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Åhman, Fredrik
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Åhman, F. & Hillström, L. (2005). Using a Game Theoretical Approach for Experimental Simulation of Brood Reduction: Conflict and Co-Operation, Effect on Brood Size with Limited Resources. In: Proceedings of the Seventh International Conference on Enterprise Information Systems. Paper presented at ICEIS 2005, The Seventh International Conference on Enterprise Information Systems, Miami, USA, May 25-28, 2005 (pp. 220-225).
Open this publication in new window or tab >>Using a Game Theoretical Approach for Experimental Simulation of Brood Reduction: Conflict and Co-Operation, Effect on Brood Size with Limited Resources
2005 (English)In: Proceedings of the Seventh International Conference on Enterprise Information Systems, 2005, p. 220-225Conference paper, Published paper (Other (popular science, discussion, etc.))
Abstract [en]

The evolution of parental care includes typical caring behaviour, such as protecting or feeding offspring. Sibling rivalry is anthropogenic viewed as conflicting behaviour, and can ultimately lead to brood reduction. In this study we have used object oriented programming to simulate different scenarios in this sibling rivalry conflict. A number of hypotheses have been proposed to explain the complex interactions occurring during brood reduction, but few simulation models successfully combines it with a hypothesis necessary to describe an ESS. In our solution we present a simple experimental simulation for brood reduction, where each sibling acts as an autonomous agent that has the ability to initiate actions for cooperation and competition against other siblings. Agents have a limited set of actions that can be activated during the onset of some specific environmental conditions, such as prey density, different climate variables etc. Parameters for food distribution are determined on a basis of a former known theory for maximizing inclusive fitness. In the computer simulations we have studied effects on sizes of siblings and fitness measures with varying degree of hatching patterns and prey density for siblings within the artificial brood. Results from the experimental simulations demonstrate interesting similarities with brood reduction in a real world setting, such as in raptorial birds that practice facultative siblicidal behaviour. Agents within the artificial brood respond with stronger conflicting behaviour whenever resources are limited and simulating increased hatching asynchrony lead to a lower survival rate (because of increased size hierarchy) of siblings within the simulated brood.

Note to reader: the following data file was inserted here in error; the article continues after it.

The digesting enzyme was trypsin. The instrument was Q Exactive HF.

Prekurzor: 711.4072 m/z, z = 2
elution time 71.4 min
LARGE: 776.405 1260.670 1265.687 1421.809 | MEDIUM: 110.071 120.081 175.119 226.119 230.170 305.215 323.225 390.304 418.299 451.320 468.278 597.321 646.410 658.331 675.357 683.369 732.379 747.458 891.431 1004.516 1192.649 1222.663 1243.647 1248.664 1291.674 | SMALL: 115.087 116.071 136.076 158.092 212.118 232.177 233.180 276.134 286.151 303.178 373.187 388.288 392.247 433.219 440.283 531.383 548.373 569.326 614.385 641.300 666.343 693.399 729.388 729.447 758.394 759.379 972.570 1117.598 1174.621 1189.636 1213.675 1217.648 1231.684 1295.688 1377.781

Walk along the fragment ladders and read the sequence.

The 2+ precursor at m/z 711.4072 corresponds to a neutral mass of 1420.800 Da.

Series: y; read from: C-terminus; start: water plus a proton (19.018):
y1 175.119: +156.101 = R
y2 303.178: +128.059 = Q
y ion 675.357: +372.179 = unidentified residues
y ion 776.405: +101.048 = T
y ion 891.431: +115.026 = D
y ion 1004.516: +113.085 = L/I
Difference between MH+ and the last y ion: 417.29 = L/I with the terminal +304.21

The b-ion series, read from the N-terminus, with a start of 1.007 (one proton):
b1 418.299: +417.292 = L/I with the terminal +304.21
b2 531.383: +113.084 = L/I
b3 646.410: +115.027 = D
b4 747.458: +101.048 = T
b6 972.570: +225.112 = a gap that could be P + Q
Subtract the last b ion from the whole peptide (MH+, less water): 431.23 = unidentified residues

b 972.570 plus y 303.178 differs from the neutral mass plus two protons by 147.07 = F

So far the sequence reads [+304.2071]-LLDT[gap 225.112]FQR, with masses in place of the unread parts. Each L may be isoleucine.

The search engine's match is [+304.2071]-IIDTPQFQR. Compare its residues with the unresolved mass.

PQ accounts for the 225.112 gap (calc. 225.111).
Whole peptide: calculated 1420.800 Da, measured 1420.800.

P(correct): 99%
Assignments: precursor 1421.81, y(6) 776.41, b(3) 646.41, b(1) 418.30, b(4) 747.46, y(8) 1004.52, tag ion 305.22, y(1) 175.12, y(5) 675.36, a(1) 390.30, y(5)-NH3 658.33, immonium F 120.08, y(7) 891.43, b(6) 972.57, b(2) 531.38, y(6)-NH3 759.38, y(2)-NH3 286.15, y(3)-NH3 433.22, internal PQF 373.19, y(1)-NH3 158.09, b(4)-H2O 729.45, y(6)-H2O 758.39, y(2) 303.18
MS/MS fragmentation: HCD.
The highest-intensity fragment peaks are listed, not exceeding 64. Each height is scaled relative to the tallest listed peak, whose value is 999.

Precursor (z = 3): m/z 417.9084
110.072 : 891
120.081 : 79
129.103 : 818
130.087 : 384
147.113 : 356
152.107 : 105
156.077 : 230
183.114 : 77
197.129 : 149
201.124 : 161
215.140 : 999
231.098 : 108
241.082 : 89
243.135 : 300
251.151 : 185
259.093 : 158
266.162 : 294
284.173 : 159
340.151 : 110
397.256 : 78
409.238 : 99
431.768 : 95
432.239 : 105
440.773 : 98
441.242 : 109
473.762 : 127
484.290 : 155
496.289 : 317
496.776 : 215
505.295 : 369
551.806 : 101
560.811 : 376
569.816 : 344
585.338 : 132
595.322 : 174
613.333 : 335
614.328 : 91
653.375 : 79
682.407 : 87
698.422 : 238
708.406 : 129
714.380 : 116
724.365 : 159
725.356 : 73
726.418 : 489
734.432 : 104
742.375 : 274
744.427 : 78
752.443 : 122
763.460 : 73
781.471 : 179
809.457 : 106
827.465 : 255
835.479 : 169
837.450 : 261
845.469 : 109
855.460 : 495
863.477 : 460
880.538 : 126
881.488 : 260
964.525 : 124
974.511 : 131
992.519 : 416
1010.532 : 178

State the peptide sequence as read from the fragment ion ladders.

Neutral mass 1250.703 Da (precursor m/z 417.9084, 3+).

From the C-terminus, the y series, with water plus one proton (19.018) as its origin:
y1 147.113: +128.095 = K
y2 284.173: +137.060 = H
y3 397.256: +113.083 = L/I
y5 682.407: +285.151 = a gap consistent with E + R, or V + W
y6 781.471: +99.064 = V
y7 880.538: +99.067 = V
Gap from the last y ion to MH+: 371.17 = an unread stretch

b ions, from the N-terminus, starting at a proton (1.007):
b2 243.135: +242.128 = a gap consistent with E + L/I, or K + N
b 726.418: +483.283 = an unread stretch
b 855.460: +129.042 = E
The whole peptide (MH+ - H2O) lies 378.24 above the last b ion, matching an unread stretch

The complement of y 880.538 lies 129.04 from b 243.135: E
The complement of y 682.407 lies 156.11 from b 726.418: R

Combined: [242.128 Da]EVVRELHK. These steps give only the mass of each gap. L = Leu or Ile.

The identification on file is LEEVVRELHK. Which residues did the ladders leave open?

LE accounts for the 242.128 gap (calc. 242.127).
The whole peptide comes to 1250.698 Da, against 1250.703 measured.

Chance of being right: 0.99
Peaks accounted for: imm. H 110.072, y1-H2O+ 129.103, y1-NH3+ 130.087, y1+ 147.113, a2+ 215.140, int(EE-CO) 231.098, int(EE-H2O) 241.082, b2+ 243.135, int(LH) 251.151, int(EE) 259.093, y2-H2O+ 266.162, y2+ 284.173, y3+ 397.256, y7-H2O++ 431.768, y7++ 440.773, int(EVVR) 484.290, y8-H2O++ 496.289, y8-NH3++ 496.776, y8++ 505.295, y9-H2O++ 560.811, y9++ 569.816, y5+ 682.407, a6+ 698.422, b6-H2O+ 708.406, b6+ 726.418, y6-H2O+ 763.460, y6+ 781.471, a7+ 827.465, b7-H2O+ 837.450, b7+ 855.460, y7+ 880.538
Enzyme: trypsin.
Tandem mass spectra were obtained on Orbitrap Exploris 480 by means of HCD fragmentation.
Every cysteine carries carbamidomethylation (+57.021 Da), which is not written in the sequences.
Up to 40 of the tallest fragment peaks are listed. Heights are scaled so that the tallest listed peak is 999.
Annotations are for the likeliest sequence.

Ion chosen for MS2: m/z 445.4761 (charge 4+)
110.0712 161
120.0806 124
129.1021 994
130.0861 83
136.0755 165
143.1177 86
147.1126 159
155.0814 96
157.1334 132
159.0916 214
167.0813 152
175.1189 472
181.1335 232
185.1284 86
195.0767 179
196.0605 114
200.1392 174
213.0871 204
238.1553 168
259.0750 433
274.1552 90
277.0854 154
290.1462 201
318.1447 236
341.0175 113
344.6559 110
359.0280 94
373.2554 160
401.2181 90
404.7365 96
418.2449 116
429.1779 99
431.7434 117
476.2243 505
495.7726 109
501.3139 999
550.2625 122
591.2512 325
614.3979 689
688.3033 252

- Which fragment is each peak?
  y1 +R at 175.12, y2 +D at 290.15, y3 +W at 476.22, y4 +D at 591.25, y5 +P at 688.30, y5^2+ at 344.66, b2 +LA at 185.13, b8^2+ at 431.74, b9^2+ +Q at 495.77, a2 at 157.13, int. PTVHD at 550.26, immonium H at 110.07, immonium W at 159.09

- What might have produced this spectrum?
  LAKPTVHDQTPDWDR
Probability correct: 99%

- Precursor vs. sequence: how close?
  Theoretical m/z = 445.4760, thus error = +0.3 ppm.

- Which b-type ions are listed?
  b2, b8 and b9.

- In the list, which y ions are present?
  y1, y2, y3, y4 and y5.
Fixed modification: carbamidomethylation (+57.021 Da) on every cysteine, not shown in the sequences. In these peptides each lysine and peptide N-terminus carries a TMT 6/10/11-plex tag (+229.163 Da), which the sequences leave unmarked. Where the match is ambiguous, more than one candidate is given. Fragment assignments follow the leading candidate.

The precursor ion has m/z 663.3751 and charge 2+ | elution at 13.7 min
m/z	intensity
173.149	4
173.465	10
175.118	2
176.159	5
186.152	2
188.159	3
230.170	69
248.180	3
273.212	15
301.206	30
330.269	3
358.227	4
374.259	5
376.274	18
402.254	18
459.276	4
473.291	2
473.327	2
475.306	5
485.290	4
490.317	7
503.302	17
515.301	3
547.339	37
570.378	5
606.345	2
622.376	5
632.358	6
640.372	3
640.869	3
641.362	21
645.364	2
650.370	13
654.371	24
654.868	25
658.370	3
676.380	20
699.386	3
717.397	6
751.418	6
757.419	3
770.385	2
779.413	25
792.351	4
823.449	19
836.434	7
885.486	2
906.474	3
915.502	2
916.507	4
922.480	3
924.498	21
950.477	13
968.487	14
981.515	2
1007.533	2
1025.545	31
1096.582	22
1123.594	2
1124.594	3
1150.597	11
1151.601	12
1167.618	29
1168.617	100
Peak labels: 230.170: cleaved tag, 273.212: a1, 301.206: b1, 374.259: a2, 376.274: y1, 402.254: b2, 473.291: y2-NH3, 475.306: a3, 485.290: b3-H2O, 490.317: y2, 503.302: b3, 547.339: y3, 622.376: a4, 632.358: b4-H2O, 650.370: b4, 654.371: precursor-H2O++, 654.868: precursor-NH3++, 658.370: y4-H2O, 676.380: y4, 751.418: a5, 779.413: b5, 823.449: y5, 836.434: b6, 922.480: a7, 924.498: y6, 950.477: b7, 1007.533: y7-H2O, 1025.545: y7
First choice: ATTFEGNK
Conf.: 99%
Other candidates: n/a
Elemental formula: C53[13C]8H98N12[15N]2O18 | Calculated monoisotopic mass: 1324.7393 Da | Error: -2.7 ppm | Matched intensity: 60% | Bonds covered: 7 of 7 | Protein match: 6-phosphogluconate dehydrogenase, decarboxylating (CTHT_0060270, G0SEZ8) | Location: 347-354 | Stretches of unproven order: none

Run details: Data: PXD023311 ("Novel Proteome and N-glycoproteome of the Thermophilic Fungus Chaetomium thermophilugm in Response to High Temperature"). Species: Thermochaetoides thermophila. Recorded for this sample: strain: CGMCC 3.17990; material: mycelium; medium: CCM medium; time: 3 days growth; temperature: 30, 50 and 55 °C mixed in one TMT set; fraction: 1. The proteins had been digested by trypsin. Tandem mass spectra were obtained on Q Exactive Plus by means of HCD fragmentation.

Keywords
sibling rivalry, brood reduction, parental care, familar conflict, game theory, ESS
National Category
Ecology
Identifiers
urn:nbn:se:hig:diva-2241 (URN)972-8865-19-8 (ISBN)
Conference
ICEIS 2005, The Seventh International Conference on Enterprise Information Systems, Miami, USA, May 25-28, 2005
Available from: 2008-10-22 Created: 2008-10-22 Last updated: 2018-03-13Bibliographically approved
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